Books

10 Canadian books we're excited to read in September

Clear your bookshelves! A new month means new books.

A new month means new books. Here's a collection of Canadian titles we're excited to read this September.

Monsters by David A. Robertson

Monsters is the second book in David A. Robertson's Reckoner series. (Courtesy of Portage and Main Press)

What it's about: Monsters is the second book in David A. Robertson's supernatural Reckoner series. The books follow a teenager named Cole Harper, who has returned home to Wounded Sky First Nation after spending a decade away. In Monsters, Cole learns that a creature is stalking Blackwood Forest and the local health clinic is being kept on lockdown by a strange organization. 

When you can read it: Sept. 1

Something for Everyone by Lisa Moore

Something for Everyone is a short story collection by Lisa Moore. (Heather Barrett, House of Anansi Press)

What it's about: Lisa Moore is one of Canada's most accomplished fiction writers. Her novels include February — which won Canada Reads 2013 — Caught and Alligator. Something for Everyone is her third short story collection, which showcases an eclectic array of stories.

When you can read it: Sept. 4

Sadie by Courtney Summers

Sadie is a young adult novel by Courtney Summers. (Megan Gunter, Raincoast Books)

What it's about: Sadie lives in an isolated small town where she is raised and provided for by her older sister Mattie. When Mattie is found dead and the police botch the investigation, Sadie becomes determined to track down the killer herself. At a gas station, a travelling radio personality named West McCray hears about Sadie's story and starts a podcast about her investigation. The podcast in the book, The Girls, is available to listen to as a, well, podcast.

When you can read it: Sept. 4

The Death and Life of Strother Purcell by Ian Weir

Ian Weir is the author of The Life and Death of Strother Purcell. (Goose Lane)

What it's about: Famed lawman Strother Purcell disappeared in 1876 when he pursued his outlaw half-brother into a vicious storm on the B.C. mountains. Purcell turns up 16 years later, much worse for the wear, in a San Francisco jail. He's visited by Barrington Weaver, a failed journalist, who wants to write Purcell's story.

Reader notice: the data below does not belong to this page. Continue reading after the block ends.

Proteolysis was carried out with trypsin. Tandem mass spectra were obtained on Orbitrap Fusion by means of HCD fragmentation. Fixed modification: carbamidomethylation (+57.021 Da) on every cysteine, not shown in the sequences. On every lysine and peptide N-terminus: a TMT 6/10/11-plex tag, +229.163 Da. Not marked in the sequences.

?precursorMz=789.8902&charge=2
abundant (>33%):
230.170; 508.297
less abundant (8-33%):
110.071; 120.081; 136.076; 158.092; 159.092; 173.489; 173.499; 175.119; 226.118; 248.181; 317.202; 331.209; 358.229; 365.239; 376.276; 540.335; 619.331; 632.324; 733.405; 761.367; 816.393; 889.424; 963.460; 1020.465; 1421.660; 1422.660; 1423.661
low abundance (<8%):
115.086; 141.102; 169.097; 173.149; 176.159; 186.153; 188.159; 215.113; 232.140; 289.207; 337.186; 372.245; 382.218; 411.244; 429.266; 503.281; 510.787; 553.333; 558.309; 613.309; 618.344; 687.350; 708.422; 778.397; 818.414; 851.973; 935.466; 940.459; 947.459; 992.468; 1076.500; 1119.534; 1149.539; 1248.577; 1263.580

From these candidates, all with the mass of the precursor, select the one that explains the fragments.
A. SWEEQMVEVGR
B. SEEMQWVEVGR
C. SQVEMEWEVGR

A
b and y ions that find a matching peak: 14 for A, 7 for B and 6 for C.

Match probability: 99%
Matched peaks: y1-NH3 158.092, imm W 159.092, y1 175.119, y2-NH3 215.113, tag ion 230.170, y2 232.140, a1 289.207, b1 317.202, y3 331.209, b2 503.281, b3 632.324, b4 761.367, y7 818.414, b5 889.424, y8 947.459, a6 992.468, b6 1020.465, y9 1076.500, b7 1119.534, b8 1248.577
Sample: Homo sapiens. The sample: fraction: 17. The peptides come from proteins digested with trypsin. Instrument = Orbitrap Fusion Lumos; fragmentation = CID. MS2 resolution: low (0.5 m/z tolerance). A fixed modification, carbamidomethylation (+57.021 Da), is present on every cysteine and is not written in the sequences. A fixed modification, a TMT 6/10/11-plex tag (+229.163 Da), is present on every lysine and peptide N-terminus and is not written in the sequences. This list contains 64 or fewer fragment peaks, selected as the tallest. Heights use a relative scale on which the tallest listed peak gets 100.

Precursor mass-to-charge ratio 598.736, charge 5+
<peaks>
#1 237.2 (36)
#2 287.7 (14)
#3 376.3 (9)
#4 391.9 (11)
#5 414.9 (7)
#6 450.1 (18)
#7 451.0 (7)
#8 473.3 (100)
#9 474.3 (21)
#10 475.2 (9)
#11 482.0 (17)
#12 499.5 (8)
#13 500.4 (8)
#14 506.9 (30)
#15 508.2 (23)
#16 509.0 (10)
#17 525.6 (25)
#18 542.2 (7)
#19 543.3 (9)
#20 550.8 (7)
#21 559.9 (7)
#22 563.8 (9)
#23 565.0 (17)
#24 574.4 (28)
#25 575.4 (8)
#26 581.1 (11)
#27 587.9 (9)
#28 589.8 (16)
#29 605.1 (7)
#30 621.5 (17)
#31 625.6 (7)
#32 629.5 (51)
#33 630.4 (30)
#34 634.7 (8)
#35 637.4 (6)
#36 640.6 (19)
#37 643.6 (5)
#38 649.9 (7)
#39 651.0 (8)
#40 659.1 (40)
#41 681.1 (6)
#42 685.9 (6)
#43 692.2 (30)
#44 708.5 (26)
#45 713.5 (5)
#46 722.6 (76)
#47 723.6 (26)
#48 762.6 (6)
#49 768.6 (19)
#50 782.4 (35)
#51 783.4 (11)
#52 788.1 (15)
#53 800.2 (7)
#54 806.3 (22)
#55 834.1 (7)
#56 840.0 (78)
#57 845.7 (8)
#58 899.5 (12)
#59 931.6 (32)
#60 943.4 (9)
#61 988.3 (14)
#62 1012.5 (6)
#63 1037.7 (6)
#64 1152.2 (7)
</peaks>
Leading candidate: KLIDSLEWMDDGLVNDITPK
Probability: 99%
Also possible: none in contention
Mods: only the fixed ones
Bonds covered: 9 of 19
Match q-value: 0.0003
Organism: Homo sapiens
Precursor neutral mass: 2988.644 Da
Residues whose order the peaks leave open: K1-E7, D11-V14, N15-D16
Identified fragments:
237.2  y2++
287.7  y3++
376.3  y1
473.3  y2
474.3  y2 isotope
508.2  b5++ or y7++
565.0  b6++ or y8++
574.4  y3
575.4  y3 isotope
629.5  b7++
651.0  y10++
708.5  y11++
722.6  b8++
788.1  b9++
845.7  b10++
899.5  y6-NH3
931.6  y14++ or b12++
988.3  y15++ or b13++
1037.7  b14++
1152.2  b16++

When you can read it: Sept. 4

Woman World by Aminder Dhaliwal

Woman World is based on Aminder Dhaliwal's popular Instagram comic. (Drawn & Quarterly)

What it's about: Aminder Dhaliwal's debut book Woman World takes place after a birth defect has caused men to go extinct. Women unite under the flag of "Beyoncé's Thighs" and set out to build civilization anew. Only one, Grandma, has memories of the ancient society, a time of "That's What She Said" jokes. Dhaliwal began publishing this hilarious strip on Instagram, where she amassed over 120,000 readers.

When you can read it: Sept. 11

The Real Lolita by Sarah Weinman

The Real Lolita is a nonfiction book by Sarah Weinman. (Knopf Canada, Anna Ty Bergman)

What it's about: Vladimir Nabokov's 1955 book Lolita, the controversial novel of a professor who falls obsessively in love with his 12-year-old stepdaughter, has sold over 60 million copies worldwide. The novel was based on the real abduction of an 11-year-old American girl named Sally Horner. Sarah Weinman pores over news articles and conducts interviews with Horner's living relatives to chronicle the young girl's life, including her kidnapping and rescue, in mid-century America. She also investigates how much Nabokov knew about Horner's case and the ways he hid it when publishing what is considered both an infamous and classic novel.

When you can read it: Sept. 11

Theory by Dionne Brand

Dionne Brand is a poet and novelist. Her most recent novel is Theory. (Jason Chow, Knopf Canada)

What it's about: The unnamed narrator of Theory is constructing all-encompassing thesis on the past, present and future of art, culture, race, gender, class and politics. Their dissertation is inevitably impacted by three passionate love affairs, one following the other, that re-shape and reorient the narrator's life and work.

When you can read it: Sept. 18

All Things Consoled by Elizabeth Hay

All Things Consoled is a memoir by Elizabeth Hay. (Mark Fried/McClelland & Stewart)

What it's about: Award-winning novelist Elizabeth Hay channels her considerable writing abilities into nonfiction in this new memoir All Things Consoled. The book is about her aging parents with whom she had a challenging relationship growing up. As Hay shifts from eldest daughter to primary caregiver, old resentments rise to the surface, eventually giving way to greater understanding.

When you can read it: Sept. 18

How to Invent Everything by Ryan North

How to Invent Everything is a nonfiction book by Ryan North. (Connie Tsang/Penguin Random House Canada)

What it's about: Humorist Ryan North has just the thing for someone who has been flung thousands of years into the past by a faulty time machine. His new book is a how-to guide for all of history's key scientific breakthroughs — from farming to buttons to birth control. North is a New York Times bestselling author and comic creator, whose previous work includes Marvel's The Unbeatable Squirrel Girl series.

When you can read it: Sept. 18

river woman by Katherena Vermette​

river woman is a poetry collection by Katherena Vermette. (Lisa Delorme Meiler, House of Anansi)

What it's about: The author of the novel The Break and the Governor General's Literary Award-winning poetry collection North End Love Songs returns to poetry with river woman. The collection explores colonialism and the multigenerational trauma and loss it inflicted. It also explores the relationship between reclamation, love, nature and healing. 

When you can read it: Sept. 25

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